A major voice in the architectural culture of the fifties and sixties, Sibyl Moholy-Nagy was uniquely engaged with modernism and modernity. As the wife and collaborator of László Moholy-Nagy, she was expected to provide him with the material that was crucial for his modernist mission, whilst trying to carve out her own subjectivity as a writer. As an architectural critic she was one of the early voices articulating doubts about the path modernist architecture was taking, demystifying the myths of the masters, Mies, Le Corbusier and Gropius, and questioning their heroic, masculinist approach.
This book analyzes the significance of the life and work of Moholy-Nagy and explores the paradoxical aspects of the relationship between modernism and feminism. Published as part of the Bloomsbury Studies in Modern Architecture series, which brings to light the work of significant yet overlooked figures in modernism, it is both an examination of her work and legacy, and also a study on the roles of gender and of the changing nature of modernism in its trajectory from Europe to America.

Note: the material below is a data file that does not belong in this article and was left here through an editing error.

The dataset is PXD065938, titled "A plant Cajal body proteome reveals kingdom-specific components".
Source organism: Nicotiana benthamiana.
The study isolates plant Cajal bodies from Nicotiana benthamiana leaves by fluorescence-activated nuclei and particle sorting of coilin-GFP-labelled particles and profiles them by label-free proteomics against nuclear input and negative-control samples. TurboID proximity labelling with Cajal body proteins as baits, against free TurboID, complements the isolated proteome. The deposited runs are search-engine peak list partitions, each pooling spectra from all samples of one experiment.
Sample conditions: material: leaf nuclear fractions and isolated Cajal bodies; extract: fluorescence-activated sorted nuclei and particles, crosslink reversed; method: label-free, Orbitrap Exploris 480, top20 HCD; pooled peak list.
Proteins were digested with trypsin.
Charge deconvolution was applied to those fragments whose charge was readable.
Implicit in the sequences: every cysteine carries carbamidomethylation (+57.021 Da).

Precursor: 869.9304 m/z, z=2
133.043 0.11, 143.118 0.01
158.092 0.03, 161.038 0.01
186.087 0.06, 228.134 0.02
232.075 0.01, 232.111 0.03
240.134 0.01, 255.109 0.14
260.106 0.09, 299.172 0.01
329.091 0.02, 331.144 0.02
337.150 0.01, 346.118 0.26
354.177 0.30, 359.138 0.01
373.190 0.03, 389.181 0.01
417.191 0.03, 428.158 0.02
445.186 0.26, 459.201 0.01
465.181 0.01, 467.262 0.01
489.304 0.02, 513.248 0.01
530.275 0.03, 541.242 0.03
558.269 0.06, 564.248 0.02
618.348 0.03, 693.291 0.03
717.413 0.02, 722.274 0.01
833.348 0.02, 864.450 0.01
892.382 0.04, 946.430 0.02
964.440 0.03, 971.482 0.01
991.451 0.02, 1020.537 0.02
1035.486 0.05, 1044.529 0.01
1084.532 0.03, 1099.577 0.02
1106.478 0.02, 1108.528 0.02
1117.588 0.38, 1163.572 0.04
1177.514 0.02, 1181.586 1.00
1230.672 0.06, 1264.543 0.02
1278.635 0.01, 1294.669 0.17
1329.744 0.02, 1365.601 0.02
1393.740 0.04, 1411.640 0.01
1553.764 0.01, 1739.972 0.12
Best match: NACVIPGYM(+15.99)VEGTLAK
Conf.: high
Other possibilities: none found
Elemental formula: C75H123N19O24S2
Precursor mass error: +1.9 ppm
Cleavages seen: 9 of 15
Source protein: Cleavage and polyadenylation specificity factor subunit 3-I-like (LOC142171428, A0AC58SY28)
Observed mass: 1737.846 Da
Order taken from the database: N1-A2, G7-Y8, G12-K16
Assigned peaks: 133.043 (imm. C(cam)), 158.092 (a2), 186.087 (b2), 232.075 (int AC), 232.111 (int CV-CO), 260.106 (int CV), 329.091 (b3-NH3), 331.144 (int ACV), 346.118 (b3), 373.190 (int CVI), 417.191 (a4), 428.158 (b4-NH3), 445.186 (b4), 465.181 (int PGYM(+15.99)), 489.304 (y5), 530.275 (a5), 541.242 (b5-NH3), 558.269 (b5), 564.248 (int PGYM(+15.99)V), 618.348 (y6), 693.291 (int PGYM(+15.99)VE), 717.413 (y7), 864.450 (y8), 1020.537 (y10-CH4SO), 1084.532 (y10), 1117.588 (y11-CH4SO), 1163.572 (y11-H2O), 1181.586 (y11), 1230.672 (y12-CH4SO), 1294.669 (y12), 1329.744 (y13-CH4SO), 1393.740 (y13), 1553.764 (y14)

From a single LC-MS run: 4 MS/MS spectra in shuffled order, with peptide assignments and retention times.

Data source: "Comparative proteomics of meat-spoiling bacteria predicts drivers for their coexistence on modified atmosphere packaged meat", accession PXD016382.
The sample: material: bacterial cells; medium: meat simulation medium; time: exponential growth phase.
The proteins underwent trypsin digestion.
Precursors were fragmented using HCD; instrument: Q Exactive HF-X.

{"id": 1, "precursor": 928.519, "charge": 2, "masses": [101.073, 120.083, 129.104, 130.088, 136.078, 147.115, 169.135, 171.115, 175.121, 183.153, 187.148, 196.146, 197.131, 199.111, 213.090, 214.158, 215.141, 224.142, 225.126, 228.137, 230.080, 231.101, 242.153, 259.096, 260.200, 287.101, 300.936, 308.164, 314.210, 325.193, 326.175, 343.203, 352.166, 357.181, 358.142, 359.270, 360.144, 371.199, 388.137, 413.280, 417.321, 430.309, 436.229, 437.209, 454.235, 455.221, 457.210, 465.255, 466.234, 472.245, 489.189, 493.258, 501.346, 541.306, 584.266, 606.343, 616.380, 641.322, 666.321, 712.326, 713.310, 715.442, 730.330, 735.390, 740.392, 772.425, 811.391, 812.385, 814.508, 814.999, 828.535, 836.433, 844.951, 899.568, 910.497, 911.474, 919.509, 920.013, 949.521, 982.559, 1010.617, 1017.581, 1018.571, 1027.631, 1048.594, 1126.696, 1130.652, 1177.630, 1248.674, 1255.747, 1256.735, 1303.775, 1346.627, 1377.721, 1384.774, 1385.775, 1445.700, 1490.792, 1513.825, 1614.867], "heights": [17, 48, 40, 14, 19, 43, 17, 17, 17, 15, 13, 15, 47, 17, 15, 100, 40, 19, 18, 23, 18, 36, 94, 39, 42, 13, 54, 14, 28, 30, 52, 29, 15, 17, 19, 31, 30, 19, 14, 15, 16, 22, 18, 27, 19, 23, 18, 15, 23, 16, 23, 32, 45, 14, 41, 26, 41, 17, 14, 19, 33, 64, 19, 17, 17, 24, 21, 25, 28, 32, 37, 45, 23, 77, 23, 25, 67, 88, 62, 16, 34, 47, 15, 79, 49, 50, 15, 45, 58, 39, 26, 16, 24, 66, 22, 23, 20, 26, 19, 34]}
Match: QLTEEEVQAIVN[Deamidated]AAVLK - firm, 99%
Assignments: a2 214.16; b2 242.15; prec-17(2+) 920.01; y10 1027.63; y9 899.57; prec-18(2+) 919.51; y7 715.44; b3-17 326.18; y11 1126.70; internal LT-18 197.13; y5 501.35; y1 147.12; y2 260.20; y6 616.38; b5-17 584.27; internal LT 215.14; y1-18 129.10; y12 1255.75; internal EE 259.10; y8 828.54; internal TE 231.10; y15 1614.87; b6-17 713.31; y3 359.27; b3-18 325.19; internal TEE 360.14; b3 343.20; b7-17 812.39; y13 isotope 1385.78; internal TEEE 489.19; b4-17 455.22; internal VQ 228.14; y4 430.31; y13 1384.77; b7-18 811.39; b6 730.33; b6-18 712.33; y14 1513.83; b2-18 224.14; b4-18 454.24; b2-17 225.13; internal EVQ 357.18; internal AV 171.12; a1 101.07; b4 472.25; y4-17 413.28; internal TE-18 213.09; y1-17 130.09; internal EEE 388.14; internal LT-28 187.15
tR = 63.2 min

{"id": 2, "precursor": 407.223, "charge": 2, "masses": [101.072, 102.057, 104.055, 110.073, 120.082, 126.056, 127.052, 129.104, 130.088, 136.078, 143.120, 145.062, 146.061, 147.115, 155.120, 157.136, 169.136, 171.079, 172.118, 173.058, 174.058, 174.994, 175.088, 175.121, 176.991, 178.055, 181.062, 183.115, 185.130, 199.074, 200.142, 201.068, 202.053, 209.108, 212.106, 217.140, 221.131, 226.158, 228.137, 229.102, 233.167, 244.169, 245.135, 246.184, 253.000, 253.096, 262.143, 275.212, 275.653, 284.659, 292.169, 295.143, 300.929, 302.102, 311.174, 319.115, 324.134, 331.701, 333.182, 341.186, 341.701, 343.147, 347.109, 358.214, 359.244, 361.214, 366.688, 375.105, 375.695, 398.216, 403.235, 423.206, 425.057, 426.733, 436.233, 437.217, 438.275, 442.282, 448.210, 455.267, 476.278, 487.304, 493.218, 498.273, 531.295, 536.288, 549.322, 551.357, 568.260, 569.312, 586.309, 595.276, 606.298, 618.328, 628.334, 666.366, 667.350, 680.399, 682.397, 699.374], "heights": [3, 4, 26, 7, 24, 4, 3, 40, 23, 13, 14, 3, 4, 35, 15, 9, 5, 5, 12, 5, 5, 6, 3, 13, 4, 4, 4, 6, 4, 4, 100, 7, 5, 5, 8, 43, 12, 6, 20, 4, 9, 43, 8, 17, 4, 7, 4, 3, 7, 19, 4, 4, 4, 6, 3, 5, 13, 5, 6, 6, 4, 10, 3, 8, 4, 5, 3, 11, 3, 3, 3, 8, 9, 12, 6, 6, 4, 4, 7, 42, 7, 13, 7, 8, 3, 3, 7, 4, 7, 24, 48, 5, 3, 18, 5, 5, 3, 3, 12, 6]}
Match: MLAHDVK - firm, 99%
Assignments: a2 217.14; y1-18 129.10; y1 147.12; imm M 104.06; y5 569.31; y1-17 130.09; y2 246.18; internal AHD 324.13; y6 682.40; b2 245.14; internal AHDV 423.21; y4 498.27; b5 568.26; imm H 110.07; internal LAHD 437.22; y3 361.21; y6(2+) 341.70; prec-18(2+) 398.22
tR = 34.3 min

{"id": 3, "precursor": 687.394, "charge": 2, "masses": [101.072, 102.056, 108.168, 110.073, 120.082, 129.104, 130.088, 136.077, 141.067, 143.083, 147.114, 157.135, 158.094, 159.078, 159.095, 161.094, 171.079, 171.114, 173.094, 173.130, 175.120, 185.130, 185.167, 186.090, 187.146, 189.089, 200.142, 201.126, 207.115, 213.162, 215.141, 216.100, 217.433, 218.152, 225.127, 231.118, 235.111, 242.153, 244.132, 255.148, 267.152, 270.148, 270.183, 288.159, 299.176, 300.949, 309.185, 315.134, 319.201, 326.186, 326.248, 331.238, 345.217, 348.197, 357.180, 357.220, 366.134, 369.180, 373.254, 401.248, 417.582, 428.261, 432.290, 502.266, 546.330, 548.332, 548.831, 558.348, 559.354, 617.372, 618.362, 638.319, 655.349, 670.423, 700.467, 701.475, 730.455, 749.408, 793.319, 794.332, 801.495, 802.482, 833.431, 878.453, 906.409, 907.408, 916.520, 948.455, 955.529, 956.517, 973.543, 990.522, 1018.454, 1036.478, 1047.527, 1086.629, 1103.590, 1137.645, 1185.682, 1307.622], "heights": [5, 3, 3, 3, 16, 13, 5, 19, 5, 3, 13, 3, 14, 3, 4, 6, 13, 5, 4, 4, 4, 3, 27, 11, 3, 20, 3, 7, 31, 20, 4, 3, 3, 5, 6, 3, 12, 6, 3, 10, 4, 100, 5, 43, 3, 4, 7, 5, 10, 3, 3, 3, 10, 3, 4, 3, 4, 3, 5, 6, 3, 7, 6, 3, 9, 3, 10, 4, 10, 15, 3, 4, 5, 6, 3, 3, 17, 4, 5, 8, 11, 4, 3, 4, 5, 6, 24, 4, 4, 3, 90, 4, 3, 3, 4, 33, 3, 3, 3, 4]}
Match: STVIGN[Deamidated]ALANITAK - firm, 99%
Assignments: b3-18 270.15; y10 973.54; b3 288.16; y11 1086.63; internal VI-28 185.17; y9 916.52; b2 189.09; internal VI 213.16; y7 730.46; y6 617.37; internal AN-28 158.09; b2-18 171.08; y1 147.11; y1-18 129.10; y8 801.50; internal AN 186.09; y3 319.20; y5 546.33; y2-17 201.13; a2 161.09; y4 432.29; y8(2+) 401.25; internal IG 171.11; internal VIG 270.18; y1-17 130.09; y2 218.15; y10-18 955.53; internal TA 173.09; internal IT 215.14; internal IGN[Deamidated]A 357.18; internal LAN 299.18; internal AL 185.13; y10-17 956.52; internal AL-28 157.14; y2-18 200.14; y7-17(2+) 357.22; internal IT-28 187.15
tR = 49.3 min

Drawing on personal papers, diaries, letters and lecture notes, as well as personal interviews with relatives, colleagues and students, this study brings to light the significance of the life and work of a remarkable woman.